Seven questions to ask before buying an LMS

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Wait! Stop! If you are searching for the right learning management system (LMS) for your organisation, don’t rush to decisions just yet. Before you pick an LMS, take a step back and consider why your organisation even needs an LMS. While it’s true that many large organisations have an LMS, that doesn’t mean it’s a solution for every organisation. Remember, buying an LMS doesn’t need to be difficult.

In this article, we consider seven key questions which will help you consider if your organisation really needs an LMS at all. This isn’t to say that LMSes don’t have benefits or aren’t useful platforms. It’s simply a case of the ‘right tool for the right job’. LMSes developed in the very early days of the internet long before cloud computing, streaming video, social learning and many other valuable modern technologies were developed.

An LMS still has a role to play for the right organisation. So let’s ask seven simple questions to help you determine if an LMS is right for your organisation.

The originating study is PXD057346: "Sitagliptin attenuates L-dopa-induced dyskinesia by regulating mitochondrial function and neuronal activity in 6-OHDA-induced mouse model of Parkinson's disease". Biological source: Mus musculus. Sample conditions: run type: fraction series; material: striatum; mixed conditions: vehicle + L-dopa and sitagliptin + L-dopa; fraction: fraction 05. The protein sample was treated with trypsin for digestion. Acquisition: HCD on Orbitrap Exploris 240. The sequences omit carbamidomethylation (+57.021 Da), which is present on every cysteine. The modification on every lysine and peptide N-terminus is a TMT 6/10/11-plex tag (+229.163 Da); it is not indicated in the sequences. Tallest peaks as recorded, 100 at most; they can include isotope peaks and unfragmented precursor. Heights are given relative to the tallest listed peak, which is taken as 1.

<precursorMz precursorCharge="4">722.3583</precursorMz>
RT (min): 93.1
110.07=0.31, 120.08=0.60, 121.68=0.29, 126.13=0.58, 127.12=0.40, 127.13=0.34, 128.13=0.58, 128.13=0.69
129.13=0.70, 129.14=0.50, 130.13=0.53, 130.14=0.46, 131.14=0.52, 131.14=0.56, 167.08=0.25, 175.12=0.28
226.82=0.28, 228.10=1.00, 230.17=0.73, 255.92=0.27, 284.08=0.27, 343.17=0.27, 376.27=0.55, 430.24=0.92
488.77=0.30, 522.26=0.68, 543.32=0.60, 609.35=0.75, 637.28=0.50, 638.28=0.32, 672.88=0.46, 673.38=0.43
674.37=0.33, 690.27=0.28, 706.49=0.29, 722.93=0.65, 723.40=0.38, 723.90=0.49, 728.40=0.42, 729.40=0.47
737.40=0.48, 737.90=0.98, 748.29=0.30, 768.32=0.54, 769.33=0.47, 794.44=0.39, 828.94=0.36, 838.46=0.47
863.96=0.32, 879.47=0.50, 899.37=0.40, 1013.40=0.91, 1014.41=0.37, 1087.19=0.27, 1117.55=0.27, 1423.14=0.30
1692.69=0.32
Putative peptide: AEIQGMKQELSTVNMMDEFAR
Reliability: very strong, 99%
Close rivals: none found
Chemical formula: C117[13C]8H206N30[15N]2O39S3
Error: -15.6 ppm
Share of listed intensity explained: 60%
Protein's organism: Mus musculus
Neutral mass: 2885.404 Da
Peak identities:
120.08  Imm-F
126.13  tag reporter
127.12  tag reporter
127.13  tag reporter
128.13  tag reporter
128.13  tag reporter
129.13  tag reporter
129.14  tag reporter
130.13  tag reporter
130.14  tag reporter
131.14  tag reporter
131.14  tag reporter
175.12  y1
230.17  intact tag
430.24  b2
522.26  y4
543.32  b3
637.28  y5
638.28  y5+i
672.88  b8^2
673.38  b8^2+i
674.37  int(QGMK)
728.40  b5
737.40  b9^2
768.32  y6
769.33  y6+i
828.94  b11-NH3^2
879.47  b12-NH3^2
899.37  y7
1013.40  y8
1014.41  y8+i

Do you need to host externally created elearning modules?

If not, then you don’t need an LMS.

Remember that LMSes do not create training content. They are administrative platforms. An LMS can typically only record training completed elsewhere or host training created elsewhere. Some LMS platforms claim to have training creation tools, but they are simple and limited – it will typically be just pages of text with a few quizzes.

The early days of online learning required that all elearning modules were created offline in traditional desktop software. This software then exported elearning in a common format, called SCORM, which an LMS could host online. This was 15–20 years ago, well before modern cloud based learning platforms. The legacy for some organisations is a library of externally created SCORM elearning modules.

If your organisation does not have this legacy, then you don’t need an LMS. If your organisation does have a library of SCORM elearning modules then you might need an LMS to host them. The alternative would be to transfer that content out of SCORM and into a modern learning platform (which may be a good chance to update that content, create more social interactivity and improve learning reporting). In all these cases, a learning creation platform would be a better choice than an LMS.

Do you need to manage 1,000s of training enrolments?